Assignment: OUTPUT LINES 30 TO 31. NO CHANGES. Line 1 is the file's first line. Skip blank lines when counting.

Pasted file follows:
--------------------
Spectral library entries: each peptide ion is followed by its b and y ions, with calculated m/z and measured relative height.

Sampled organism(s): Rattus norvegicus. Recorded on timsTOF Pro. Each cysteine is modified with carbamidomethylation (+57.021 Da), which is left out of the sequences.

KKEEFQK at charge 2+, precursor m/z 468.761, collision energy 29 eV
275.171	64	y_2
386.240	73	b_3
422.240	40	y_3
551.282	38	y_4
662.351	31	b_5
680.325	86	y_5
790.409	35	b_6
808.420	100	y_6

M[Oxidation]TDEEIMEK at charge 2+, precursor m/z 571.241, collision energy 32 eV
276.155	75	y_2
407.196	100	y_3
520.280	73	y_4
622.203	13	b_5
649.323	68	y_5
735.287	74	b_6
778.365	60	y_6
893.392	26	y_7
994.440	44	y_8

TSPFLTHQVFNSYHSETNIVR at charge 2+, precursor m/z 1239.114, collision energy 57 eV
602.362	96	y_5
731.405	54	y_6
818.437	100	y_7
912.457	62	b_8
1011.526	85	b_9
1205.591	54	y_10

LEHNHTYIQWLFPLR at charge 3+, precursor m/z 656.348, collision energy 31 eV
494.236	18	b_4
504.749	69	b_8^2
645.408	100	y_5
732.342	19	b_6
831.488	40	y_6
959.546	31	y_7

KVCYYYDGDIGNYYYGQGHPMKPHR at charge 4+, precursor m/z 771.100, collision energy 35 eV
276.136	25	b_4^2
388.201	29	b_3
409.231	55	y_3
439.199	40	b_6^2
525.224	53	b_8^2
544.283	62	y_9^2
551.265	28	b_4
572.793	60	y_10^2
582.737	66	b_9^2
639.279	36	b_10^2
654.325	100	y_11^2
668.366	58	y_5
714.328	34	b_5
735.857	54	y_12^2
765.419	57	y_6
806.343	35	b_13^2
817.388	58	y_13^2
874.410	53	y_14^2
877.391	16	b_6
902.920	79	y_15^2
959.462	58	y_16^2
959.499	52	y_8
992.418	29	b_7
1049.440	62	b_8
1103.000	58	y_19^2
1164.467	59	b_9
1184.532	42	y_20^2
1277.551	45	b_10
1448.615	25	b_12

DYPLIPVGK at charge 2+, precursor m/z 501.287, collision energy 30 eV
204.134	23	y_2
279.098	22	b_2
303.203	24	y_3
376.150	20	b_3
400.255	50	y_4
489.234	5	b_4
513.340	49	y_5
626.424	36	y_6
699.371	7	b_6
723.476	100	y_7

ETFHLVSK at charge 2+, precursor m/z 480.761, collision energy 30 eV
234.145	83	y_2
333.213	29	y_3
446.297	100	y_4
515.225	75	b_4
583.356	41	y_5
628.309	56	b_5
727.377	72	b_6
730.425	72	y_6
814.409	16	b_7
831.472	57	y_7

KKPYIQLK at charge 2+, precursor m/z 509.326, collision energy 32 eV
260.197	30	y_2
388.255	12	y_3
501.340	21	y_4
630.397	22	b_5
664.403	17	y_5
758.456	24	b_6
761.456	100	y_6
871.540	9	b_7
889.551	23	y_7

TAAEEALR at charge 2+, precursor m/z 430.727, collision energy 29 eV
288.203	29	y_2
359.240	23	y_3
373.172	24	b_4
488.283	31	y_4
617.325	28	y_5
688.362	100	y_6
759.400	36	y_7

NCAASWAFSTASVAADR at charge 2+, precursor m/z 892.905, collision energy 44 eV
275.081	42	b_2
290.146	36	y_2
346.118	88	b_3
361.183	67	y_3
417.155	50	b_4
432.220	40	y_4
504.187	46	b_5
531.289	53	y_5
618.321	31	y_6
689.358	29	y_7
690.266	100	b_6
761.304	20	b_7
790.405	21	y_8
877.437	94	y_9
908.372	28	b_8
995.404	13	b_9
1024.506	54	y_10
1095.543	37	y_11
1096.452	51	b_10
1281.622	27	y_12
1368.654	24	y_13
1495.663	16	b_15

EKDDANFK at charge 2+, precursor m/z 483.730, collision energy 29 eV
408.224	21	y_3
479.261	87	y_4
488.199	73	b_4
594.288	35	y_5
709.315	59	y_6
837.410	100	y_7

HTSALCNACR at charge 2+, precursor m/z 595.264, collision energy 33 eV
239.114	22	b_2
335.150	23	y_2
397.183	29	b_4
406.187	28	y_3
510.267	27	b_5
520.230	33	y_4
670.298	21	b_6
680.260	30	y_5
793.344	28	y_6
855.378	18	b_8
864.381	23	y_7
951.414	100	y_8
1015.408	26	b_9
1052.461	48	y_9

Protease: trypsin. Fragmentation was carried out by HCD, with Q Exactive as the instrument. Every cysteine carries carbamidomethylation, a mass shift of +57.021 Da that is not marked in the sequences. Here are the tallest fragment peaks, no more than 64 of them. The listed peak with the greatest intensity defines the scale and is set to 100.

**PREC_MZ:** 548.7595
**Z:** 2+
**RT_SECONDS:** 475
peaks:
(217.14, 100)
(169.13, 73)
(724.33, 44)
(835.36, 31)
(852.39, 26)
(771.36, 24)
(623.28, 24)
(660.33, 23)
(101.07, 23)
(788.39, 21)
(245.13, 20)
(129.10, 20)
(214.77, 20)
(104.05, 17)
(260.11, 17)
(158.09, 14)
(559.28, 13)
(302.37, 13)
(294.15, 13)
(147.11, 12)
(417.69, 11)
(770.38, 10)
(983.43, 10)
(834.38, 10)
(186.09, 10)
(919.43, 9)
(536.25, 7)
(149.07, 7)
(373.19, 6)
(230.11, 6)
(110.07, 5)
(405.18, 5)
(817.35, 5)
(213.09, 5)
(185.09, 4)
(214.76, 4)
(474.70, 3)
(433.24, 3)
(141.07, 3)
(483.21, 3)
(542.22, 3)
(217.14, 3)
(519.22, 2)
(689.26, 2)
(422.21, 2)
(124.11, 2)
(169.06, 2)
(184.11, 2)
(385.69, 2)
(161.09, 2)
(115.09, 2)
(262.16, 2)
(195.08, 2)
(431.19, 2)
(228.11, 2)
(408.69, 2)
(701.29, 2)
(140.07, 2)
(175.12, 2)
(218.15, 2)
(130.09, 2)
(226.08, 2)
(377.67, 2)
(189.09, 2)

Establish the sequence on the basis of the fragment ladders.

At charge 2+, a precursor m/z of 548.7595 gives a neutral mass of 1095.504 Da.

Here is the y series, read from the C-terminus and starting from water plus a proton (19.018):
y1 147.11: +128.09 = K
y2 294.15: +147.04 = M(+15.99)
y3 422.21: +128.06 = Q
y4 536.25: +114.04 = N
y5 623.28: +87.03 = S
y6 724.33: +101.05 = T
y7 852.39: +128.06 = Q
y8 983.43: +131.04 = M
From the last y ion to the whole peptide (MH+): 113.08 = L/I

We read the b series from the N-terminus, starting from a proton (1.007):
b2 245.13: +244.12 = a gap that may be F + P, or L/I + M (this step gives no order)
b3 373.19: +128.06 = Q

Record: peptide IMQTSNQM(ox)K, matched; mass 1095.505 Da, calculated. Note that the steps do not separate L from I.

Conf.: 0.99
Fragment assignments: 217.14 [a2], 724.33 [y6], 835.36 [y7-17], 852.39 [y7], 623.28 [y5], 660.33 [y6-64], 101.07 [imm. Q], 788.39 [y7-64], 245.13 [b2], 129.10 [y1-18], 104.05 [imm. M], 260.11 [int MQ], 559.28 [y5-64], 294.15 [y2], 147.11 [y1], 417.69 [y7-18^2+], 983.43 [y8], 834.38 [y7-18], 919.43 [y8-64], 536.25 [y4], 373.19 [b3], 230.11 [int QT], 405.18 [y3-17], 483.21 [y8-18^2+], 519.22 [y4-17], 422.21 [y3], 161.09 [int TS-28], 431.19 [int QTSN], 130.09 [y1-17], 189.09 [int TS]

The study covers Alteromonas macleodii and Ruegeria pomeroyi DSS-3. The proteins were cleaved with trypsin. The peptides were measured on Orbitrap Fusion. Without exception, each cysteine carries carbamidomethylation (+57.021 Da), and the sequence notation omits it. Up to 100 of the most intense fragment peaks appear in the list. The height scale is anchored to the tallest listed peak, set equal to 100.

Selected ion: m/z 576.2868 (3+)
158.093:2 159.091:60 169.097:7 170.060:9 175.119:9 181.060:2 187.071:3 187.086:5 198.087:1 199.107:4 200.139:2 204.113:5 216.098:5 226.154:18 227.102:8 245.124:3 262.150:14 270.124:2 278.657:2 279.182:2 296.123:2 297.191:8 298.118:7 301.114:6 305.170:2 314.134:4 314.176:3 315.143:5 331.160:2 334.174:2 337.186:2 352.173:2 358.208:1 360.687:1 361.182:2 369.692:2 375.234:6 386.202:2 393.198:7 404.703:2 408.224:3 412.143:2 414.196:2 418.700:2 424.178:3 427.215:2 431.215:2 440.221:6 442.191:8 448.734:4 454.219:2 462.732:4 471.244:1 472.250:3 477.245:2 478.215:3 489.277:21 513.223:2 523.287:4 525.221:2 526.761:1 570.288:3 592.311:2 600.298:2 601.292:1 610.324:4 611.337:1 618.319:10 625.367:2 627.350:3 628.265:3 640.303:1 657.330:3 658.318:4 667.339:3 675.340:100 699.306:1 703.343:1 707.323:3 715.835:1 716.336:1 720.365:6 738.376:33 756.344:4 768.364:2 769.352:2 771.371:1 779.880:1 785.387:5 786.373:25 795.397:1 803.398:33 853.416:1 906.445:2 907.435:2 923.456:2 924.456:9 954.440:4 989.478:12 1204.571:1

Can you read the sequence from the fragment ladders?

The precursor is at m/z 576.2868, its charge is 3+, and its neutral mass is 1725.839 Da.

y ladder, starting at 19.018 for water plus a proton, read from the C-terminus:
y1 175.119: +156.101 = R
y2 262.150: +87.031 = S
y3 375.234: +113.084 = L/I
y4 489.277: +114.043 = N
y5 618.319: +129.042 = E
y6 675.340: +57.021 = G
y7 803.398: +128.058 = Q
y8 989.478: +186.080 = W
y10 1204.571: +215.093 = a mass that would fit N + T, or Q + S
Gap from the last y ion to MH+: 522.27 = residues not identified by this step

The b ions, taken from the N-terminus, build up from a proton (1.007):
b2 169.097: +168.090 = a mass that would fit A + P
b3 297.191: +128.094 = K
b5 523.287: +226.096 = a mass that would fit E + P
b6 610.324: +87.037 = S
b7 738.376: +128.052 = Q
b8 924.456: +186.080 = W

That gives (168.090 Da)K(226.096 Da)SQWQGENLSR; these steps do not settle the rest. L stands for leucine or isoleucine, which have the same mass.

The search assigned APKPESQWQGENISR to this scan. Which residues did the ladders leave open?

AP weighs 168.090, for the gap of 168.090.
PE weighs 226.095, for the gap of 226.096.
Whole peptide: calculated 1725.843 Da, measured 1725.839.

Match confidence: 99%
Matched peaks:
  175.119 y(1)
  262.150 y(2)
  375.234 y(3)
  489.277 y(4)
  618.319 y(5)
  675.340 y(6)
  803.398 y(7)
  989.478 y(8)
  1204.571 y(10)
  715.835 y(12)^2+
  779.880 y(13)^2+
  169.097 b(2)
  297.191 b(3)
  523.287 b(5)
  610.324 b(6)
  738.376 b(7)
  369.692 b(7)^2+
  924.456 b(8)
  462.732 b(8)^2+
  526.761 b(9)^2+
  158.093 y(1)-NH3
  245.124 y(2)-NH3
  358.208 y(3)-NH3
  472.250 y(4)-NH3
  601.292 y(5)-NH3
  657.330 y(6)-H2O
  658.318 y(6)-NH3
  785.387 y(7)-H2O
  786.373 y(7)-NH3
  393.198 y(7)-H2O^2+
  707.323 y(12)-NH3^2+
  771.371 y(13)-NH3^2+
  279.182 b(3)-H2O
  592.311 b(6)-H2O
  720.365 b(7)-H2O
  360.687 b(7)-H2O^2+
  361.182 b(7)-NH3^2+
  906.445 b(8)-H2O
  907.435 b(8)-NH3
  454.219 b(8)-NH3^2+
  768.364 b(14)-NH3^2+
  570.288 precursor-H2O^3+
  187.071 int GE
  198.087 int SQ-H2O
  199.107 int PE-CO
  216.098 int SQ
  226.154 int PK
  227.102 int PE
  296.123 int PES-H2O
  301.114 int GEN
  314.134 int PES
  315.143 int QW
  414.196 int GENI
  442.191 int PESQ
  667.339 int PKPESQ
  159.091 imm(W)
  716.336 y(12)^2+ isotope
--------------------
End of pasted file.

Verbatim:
494.236	18	b_4
504.749	69	b_8^2